In our last post, we discussed a typical VC Monday Partners Meeting and the dynamics around the ways teams decide to invest. So what happens after an investment committee talks through a startup opportunity? The team must decide on that particular company, and there are three outcomes for a startup founder:
The VCs will choose to pass on the investment.
They will determine they need more information to make a decision.
They will decide to invest and begin negotiations.
If a startup made it far enough in the process to meet the investment committee, there is typically a high chance the investment will happen. Let's walk through each of these scenarios and best practices for VCs in each position.
The Hard Pass
There are many reasons a firm could choose to pass on the investment. Maybe the market isn't large enough? Or perhaps the founding team isn't strong enough? In truth, VCs should have weeded many of these things out in the initial conversations and diligence process. In any case, when a VC passes on a deal, there is a right and wrong way to do it.
Be upfront; you should tell them at the get-go you are passing. Also, it's always best to deliver hard news with positivity first. The beginning of your note should explain things that you like about their business and pitch. The best thing you can do for a founder is to present specific reasons you are passing and a couple of tips on improving their future chances. The beginning of your note should explain things that you like about their business and pitch. Lastly, keep the door open for future opportunities. Rejection is hard, but you want to keep the door open for future deal flow from that founder. It's crucial in the VC world to never underestimate anybody.
An example of this would be:
"Dear Founder X,
After discussions between our partners, we have decided that this is not the right investment opportunity for us at this time.
We think you have a great founding team with domain expertise, and your personal experience with this problem and drive to solve it has turned us into big fans of you. We respect and admire your passion and dedication to your vision.
Our primary concern with this opportunity is the competitive landscape. Your top competitors are currently well-funded and have a headstart in this market both in product and team. We believe that these will be headwinds for you to build a large enough company needed for our portfolio returns.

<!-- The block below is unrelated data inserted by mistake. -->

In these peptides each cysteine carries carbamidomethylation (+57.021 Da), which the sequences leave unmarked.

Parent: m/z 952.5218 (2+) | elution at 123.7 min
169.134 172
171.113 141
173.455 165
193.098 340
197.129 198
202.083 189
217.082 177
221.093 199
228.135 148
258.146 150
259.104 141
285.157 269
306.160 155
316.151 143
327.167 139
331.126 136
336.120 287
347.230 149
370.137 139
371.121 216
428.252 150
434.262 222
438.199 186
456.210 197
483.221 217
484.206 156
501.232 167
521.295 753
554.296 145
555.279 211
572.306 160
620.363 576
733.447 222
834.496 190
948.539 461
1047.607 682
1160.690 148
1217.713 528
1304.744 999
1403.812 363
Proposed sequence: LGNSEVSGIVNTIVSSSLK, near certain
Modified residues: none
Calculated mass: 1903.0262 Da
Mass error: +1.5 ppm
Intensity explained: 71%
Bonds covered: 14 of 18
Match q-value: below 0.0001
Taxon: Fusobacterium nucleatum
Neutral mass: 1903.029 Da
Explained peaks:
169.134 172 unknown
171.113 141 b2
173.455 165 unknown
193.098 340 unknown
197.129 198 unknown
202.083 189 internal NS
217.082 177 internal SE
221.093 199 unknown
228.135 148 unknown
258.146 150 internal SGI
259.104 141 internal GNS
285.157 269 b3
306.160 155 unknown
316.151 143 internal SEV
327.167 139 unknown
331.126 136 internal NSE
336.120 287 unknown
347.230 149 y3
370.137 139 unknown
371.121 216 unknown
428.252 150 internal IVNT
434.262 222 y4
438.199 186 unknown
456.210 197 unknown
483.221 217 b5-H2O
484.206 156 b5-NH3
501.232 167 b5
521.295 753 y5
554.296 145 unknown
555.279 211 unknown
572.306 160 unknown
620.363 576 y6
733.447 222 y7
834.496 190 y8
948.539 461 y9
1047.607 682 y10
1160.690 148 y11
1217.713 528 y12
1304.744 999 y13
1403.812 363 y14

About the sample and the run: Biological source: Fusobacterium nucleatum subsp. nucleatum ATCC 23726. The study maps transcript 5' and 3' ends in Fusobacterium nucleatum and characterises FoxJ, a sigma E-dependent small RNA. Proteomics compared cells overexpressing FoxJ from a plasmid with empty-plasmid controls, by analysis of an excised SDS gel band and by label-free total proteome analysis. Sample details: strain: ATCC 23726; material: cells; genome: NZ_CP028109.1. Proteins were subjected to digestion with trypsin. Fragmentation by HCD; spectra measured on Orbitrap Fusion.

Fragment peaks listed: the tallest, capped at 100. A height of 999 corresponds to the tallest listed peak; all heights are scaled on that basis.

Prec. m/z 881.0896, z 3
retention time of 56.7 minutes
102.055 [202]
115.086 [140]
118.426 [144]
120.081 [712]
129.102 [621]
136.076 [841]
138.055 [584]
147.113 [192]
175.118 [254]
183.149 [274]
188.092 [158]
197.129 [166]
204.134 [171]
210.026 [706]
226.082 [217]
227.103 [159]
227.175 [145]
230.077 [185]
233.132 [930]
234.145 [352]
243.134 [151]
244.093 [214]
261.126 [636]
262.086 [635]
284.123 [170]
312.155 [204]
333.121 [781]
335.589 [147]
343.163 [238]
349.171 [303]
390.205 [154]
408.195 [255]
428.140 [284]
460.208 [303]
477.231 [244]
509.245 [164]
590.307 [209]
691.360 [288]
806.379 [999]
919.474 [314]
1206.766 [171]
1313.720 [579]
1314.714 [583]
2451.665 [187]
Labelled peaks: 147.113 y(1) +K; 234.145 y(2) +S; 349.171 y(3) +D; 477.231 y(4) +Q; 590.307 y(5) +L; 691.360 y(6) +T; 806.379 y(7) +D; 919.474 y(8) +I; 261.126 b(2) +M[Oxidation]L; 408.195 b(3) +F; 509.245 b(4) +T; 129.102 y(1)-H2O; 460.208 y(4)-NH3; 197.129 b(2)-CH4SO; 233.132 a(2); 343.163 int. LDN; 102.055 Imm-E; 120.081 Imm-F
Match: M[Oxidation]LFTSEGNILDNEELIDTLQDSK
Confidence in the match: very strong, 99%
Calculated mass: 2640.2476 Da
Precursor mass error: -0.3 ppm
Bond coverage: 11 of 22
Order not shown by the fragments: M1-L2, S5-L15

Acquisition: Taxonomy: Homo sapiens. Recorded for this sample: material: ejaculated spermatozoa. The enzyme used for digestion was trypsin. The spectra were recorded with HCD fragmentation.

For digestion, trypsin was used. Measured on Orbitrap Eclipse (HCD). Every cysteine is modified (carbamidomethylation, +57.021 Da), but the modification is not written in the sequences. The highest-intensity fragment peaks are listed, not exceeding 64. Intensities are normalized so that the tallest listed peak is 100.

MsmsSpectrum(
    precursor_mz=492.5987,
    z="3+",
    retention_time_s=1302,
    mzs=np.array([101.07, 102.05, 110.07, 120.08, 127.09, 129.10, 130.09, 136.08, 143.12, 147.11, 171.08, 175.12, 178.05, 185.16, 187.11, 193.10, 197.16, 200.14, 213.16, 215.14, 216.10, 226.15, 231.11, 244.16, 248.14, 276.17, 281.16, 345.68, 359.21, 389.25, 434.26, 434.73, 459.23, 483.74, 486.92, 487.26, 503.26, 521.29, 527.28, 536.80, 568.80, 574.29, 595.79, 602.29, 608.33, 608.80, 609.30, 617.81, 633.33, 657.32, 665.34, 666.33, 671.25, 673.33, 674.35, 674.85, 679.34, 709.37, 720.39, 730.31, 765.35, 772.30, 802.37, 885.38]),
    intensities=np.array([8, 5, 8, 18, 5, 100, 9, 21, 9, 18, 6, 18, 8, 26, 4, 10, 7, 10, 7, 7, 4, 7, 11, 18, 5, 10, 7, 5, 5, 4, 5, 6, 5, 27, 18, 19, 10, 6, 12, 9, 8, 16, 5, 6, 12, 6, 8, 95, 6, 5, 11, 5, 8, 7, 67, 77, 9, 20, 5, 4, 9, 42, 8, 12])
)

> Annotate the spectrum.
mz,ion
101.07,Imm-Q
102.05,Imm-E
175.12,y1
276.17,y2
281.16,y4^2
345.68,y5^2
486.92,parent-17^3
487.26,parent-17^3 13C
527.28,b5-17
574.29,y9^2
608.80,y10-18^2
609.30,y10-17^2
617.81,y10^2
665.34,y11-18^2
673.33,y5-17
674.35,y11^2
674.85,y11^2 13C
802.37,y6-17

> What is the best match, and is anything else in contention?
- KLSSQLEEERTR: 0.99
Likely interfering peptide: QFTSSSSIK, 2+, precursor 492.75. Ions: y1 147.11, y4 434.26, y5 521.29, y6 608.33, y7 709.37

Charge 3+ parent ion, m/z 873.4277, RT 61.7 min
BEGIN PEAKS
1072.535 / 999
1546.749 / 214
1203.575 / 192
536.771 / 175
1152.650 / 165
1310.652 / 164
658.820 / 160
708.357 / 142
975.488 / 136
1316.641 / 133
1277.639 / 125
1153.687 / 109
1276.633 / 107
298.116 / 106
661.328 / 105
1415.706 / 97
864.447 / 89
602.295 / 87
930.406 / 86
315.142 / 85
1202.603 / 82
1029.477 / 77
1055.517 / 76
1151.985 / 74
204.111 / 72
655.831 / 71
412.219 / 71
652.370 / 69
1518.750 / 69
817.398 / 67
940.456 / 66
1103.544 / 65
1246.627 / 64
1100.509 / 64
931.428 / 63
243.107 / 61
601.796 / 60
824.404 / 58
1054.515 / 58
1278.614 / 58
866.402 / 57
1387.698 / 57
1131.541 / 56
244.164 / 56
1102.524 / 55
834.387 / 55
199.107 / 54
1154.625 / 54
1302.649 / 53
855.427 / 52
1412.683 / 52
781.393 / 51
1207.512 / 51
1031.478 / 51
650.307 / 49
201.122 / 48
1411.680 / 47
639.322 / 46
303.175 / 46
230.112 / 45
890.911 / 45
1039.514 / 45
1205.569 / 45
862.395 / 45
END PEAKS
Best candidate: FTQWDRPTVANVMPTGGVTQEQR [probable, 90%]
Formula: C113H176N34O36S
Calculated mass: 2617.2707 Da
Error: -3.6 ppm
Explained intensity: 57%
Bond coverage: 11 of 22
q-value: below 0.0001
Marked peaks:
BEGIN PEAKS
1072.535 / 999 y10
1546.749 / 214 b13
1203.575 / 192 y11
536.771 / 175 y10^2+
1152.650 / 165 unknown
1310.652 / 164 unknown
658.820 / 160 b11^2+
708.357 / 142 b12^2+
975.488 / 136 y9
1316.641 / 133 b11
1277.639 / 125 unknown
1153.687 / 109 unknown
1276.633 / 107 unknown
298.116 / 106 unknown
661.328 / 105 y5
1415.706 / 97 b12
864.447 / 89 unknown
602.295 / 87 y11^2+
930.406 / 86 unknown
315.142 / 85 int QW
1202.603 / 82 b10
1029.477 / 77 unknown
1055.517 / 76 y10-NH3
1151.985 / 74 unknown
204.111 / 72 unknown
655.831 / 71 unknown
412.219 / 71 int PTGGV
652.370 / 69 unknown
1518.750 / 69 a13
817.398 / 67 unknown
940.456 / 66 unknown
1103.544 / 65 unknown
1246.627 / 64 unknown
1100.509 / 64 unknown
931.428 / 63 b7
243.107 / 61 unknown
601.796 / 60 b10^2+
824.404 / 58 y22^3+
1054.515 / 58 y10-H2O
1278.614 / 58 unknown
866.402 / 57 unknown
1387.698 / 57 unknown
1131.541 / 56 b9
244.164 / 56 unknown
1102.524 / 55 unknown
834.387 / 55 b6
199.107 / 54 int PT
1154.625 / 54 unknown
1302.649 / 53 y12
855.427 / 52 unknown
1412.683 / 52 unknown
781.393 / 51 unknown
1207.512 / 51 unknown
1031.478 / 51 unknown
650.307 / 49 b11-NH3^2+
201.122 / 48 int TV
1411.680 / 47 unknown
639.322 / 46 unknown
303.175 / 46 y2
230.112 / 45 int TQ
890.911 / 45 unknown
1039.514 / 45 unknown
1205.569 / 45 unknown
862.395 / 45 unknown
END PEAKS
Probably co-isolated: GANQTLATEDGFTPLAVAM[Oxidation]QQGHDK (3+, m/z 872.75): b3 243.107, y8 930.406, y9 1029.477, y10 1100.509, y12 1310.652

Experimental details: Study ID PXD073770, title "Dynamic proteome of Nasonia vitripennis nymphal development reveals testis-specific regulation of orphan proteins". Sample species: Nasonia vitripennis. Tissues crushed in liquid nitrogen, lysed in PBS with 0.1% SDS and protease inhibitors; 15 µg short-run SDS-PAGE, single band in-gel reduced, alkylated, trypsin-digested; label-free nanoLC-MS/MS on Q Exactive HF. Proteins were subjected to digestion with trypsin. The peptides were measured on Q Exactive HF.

My recommendation would be to take a bootstrap approach and sign up several customers at $200K for a multi-year prepaid license for your platform. You can use the cash you generate from these deals to hire a development team and build out your product. This approach will allow you to retain equity and position you for a more powerful negotiation position for future funding.
Please feel free to keep us in the loop on your progress and let me know if there is some way I can assist you on your company's journey. We look forward to you proving us wrong."
The Soft Yes
This response is basically yes, but the partners need more information or time to increase their conviction. Sometimes, this will result in another meeting and round of questions for the founder. Other times, the partners need to conduct more independent research to confirm the market, product, and problem. Considering VC is a conviction business, and often firms will have specific theses on particular marketplaces and niches, this outcome is less likely to occur.
The Hard Yes
This answer is the result all founders want. The VCs believe that the company will generate massive returns, and this founder will be the one to execute. Although this is yes, there are still a few steps that need completion: Due Diligence and Term Sheet negotiations.
VCs have likely done much diligence on the founder, product, market, and company already, but they still need to dot their i's and cross their t's. Also, term sheet negotiations can be contentious if both parties don't prepare. We will deep dive into the due diligence process and focus on negotiating term sheets in the coming weeks.
This story is from Sutton Capital contributor Zeb Hastings. For more information on Zeb’s work, please visit his website.